Practice gaps in childhood acne treatment

February 16, 2017

Combination therapies are under used; the role of diet, while controversial, may be beneficial; and, cosmeceuticals may remedy mild-to-moderate acne. Read more on acne treatment guidelines.

It is important to choose the correct therapeutic option when treating pediatric acne.

“There are defined practice gaps among pediatricians, which I believe can be expanded to dermatologists,” says Jonette Keri, M.D., Ph.D., an associate professor of dermatology and cutaneous surgery at the University of Miami in Florida.

Dr. Keri, who gave a presentation on combating acne in children and adolescents at the 2017 South Beach Symposium in Miami Beach in February to an audience comprised of both pediatricians and dermatologists, based her guidelines for acne care from published guidelines in the journal Pediatrics in 2013 and the Journal of the American Academy of Dermatology in 2016.

A practice gap consists of a case test, for which the physician is taught about acne before treatment, immediately after treatment and then three months later, “to see if the doctor is learning to prescribe differently,” says Dr. Keri, in a post-presentation interview with Dermatology Times.

The two defined practice gaps among pediatricians were inadequate use of retinoids in the preadolescent population (ages 8 – 12) and that for severe acne, combination therapies were underused.  

Conversely, dermatologists are more likely to prescribe retinoids to preadolescents.

But dermatologists need to heed the second practice gap of combination therapies for severe acne, according to Dr. Keri.

The 2016 guidelines state that oral corticosteroids like prednisone can be used during the initiation of acne therapy in conjunction with other medications such as antibiotics and isotretinoin.

“This protocol can calm down very severe acne,” Dr. Keri observes.

Dr. Keri receives many referrals from dermatologists of children with really bad acne.

“Most of these dermatologists do not seem to consider oral steroids, and the ones who do, often do not use a large enough dose, either too small of a dose or too short of a time” she says.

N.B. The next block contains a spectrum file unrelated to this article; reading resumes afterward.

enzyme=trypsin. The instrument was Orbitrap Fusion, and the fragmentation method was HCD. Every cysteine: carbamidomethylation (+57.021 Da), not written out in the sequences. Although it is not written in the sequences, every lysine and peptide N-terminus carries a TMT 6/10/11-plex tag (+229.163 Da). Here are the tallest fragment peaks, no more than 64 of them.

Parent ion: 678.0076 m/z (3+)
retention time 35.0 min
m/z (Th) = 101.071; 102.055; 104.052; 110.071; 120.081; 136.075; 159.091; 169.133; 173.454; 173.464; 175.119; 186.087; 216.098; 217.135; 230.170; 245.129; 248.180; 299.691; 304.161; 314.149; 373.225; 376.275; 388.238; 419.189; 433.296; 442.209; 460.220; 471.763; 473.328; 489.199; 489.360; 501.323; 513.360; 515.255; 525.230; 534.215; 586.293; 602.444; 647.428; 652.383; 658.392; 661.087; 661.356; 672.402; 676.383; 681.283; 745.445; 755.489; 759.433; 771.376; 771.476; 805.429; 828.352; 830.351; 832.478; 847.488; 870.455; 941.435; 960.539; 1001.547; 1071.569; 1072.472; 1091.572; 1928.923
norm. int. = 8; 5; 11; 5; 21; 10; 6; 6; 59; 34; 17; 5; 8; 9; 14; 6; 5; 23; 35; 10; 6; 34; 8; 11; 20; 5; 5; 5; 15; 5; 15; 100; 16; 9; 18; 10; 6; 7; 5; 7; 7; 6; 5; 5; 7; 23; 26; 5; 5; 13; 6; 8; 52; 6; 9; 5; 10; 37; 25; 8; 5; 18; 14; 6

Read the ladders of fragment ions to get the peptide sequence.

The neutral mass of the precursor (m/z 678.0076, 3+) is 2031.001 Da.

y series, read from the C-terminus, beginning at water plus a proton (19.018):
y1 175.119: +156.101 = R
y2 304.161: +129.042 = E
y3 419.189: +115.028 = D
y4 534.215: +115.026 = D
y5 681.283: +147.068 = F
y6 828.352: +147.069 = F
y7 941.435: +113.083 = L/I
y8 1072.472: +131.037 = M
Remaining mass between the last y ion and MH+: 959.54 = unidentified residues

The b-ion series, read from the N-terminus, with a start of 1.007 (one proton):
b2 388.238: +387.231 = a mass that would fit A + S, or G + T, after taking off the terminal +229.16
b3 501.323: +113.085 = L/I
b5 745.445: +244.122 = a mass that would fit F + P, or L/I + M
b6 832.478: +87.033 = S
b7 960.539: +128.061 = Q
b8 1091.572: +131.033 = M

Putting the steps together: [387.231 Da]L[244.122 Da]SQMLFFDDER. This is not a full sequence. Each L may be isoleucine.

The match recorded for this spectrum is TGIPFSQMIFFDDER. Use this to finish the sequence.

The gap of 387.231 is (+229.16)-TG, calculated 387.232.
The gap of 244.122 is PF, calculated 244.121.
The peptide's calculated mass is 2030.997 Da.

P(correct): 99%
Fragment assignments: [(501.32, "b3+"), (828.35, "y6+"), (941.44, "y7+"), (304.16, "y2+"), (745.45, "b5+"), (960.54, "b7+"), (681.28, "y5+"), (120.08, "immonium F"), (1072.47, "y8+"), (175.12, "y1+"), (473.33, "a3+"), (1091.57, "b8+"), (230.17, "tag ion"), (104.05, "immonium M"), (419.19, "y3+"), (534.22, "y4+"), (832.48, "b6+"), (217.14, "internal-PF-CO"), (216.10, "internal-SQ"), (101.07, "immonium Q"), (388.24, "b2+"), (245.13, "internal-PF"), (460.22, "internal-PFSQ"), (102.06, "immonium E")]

Dr. Keri treats severe acne similar to acne fulminane (AF), which is explosive acne accompanied with systemic symptoms (fever, bone pain).

“The daily dose of prednisone might be 0.5 mg, even 1 mg, for every kg of body weight of the patient,” Dr. Keri says. For severe acne, a course of treatment can last 2 weeks, 4 weeks or even longer, compared to up to five months for AF.

“Acne patients need to be followed closely to ensure they are doing well on the medication,” says Dr. Keri, chief of dermatology at the Miami VA Healthcare System.

NEXT: The role of diet, cosmeceuticals

 

Diet and cosmeceuticals

The role of diet in acne remains controversial.

“However, there seems to be more and more evidence that a low-glycemic load diet is better for acne than those foods that provide a ‘sugar rush,’” Dr. Keri says. “But we are teasing out which patients are affected by these diets. Down the road, we are probably going to figure out the genetic variances between patients who are more sensitive to diet with regard to their acne.”

Meanwhile, cosmeceuticals can benefit mild and even moderate acne. Three agents, in particular, seem to achieve some efficacy: topical retinol, topical niacinamide and glycolic acid.

“I use all three of these products in my practice,” Dr. Keri says. “There are different protocols, though, because different companies make them.”

In general, retinol is applied once a day, and niacinamide and glycolic acid once or twice daily.

“These products may, in fact, be less expensive for some patients than prescription medications,” Dr. Keri says.

Dr. Keri notes that it is important that children with acne get treated and that their parents become educated.

“This is a condition that may not go away after the age of 12 or 13,” she says. “Acne can persist until the child is into adulthood, so you want to get a handle on it.”

On the other hand, in children between the ages of 1 and 8, “acne is very rare and is often associated with another problem, so the dermatologist should work with a pediatrician and an endocrinologist,” Dr. Keri says.

For infantile acne with scarring, isotretinoin is considered an acceptable treatment.

Disclosure: Dr. Keri reports no relevant financial disclosures.